Wednesday, January 28, 2015

"Media portrayals and public opinion" on "What happened after November 3, 1979?"

"...Not a single article was ever published about Sandi Smith, the African American graduate and former student body president of Bennett College for Women.

At the same time, the police were regularly praised (in editorials and in news accounts) for their diligent action despite charges and some evidence that the police absence on Nov. 3, 1979, may have contributed to or even caused the ensuing violence.

...Police informant and undercover processes, labor and worker rights, racial tensions, and social unrest were barely cited in the daily newspaper coverage and nearly eliminated from mention altogether as the reporting narrowed in on event details, subsequent protests (to which media coverage was limited to how to maintain law and order)... was a minimum standard that had the affect of leaving out much of the discussion surrounding labor practices, race relations, First Amendment rights, national and international political contexts, and other large issues in which the event was embedded.

As the trials unfolded, the media coverage in the daily newspapers did include statements made by
the protestors about police and government complicity leading up to Nov. 3, 1979.

...To the extent that deep, structural factors were involved in the commission of violence on Nov. 3, 1979, the daily newspaper readers were not given an array of views held by various stakeholders nor how those issues were connected to activities happening not only in Greensboro, but around the country.

...As the Carolina Peacemaker continued its coverage, the community response featured in the newspaper was generally suspect of the police role in the events leading up to and following Nov. 3, 1979.

...It would be difficult for a reader of this newspaper to reach any other conclusion than that the CWP members, for all their faults – which were discussed in the newspaper – were not protected as they should have been by the police on Nov. 3, 1979.

...the weekly newspaper adopted an approach that questioned police and government action in contributing yet another chapter to the history of tension between the African American and law enforcement communities.

...In both the daily and the weekly newspapers, the word most often used was “shooting,” which cast blame on no one in particular in describing Nov. 3, 1979.

...In matters of labor, around which November 3, 1979, centered, the framing of union activity and protection of workers’ rights have historically been usurped by coverage of management practices and corporate values.

...In media depictions of Nov. 3, 1979, we found eight different explanations, slants, or news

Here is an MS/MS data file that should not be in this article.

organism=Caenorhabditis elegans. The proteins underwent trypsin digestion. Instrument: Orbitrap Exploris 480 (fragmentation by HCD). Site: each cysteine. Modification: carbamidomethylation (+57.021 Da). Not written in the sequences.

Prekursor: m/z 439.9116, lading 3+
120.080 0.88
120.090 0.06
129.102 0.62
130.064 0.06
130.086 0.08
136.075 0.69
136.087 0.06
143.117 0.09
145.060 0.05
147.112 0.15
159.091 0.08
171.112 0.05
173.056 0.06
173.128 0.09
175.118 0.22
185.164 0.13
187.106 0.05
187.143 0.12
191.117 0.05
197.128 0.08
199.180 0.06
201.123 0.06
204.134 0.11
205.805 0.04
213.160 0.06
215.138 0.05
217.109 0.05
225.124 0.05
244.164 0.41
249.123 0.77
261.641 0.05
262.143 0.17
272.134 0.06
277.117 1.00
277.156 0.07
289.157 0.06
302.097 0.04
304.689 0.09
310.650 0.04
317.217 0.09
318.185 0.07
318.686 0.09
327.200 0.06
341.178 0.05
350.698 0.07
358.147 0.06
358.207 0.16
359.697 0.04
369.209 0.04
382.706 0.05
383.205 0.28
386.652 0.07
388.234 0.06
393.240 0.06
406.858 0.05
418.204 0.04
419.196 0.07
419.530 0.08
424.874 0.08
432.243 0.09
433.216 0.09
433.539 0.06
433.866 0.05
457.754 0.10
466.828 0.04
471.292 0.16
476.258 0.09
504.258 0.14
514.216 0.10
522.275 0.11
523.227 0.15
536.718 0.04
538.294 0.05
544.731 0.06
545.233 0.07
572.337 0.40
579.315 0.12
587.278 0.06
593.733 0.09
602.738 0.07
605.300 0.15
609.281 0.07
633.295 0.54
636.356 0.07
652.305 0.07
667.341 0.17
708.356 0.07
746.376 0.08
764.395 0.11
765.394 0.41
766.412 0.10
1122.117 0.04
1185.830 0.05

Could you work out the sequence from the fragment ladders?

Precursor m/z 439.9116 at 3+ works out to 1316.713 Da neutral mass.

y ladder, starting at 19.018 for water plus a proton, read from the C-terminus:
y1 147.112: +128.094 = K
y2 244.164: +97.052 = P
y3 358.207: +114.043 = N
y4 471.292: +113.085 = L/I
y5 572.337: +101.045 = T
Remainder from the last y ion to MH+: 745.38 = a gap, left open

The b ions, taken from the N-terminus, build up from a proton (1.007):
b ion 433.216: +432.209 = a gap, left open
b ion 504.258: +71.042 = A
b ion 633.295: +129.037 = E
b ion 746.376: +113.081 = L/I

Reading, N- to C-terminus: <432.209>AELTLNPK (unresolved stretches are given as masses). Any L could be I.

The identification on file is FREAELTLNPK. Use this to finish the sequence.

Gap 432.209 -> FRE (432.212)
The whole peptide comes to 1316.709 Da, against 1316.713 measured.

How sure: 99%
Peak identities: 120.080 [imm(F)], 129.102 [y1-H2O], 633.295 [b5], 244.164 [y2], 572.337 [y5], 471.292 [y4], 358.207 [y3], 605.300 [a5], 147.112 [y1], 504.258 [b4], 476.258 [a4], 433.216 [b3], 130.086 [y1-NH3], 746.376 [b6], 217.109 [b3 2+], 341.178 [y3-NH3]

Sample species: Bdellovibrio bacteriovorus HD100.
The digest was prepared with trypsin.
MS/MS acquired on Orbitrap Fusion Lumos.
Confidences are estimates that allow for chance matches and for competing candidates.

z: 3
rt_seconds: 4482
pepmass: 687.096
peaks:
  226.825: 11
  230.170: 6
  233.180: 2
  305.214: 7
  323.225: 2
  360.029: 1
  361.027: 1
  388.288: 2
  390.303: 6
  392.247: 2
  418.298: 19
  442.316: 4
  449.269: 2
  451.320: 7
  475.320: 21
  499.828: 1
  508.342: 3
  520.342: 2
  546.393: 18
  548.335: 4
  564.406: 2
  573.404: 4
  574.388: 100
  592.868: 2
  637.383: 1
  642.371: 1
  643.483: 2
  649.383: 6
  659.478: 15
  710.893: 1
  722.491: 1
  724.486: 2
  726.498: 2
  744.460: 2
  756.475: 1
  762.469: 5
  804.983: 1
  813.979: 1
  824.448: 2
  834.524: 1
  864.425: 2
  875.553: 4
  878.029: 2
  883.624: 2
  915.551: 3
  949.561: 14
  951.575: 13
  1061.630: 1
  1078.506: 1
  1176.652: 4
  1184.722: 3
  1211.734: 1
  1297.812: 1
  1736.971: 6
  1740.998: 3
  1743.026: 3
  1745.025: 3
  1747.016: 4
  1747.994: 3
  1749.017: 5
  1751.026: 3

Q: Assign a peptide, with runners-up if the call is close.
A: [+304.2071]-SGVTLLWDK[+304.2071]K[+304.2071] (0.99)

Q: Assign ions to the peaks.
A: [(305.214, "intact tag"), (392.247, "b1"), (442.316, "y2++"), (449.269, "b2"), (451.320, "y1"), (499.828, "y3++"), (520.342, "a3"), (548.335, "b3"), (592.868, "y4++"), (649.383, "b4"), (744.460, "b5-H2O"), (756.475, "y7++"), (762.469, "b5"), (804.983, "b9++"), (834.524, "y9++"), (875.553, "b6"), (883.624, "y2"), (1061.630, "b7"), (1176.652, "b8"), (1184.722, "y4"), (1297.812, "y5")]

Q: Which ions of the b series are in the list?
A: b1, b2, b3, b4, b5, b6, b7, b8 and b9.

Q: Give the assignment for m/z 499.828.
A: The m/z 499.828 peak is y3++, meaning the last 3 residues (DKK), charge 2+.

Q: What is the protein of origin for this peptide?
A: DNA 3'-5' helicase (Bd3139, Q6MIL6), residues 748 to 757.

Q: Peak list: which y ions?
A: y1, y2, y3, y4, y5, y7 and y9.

frames were most commonly used for what happened and why. These are the explanations
commonly used by the news reporters. They are not our own interpretations.

...3.   Police and government knew of and ignored violence and CWP protection
In this frame, city and federal officials are portrayed as knowing violence would occur through
informants and other intelligence efforts. Police saw the Klan/Nazi guns and tailed caravan all
the way to the march. Claim is the event was a government assisted massacre. Government
representation of CWP survivors failed to put forth the best case, leaving out key information
that could implicate the government.

...we suggest that the media played a crucial role in the community’s understanding of Nov. 3, 1979, even as other factors influenced the community’s response. The daily newspapers reported the facts. But they did not report all the facts.

...As African Americans were moving from outside the mills to working inside them, the impulse for union organizing was growing to reflect a commitment to a multiracial workforce that arose out of the Southern civil rights movement.  This was the reporting strategy essentially adopted by the Carolina Peacemaker but that newsweekly arguably did not reach as many readers, and certainly not the white, Anglo-Saxon community that held the reins of power in Greensboro in 1979.

...A question never fully engaged by the print media was what knowledge local law enforcement had of the violence, and if and how law enforcement officials looked the other way or worse, incited the violence through their informants who provoked and encouraged illegal activity by the Klan and Nazis.

...refusing to acknowledge painful chapters in our histories “is like hiding the empty pie plate and wondering why you got fat.” Greensboro proceeded without pause, without self reflection, laying blame for the tragedy outside itself.

...the dailies failed to provide context of police involvement or why the conflict happened in Greensboro. Rather, the daily coverage tended to focus blame on the two “extremist” sides of the CWP and Klan/Nazis."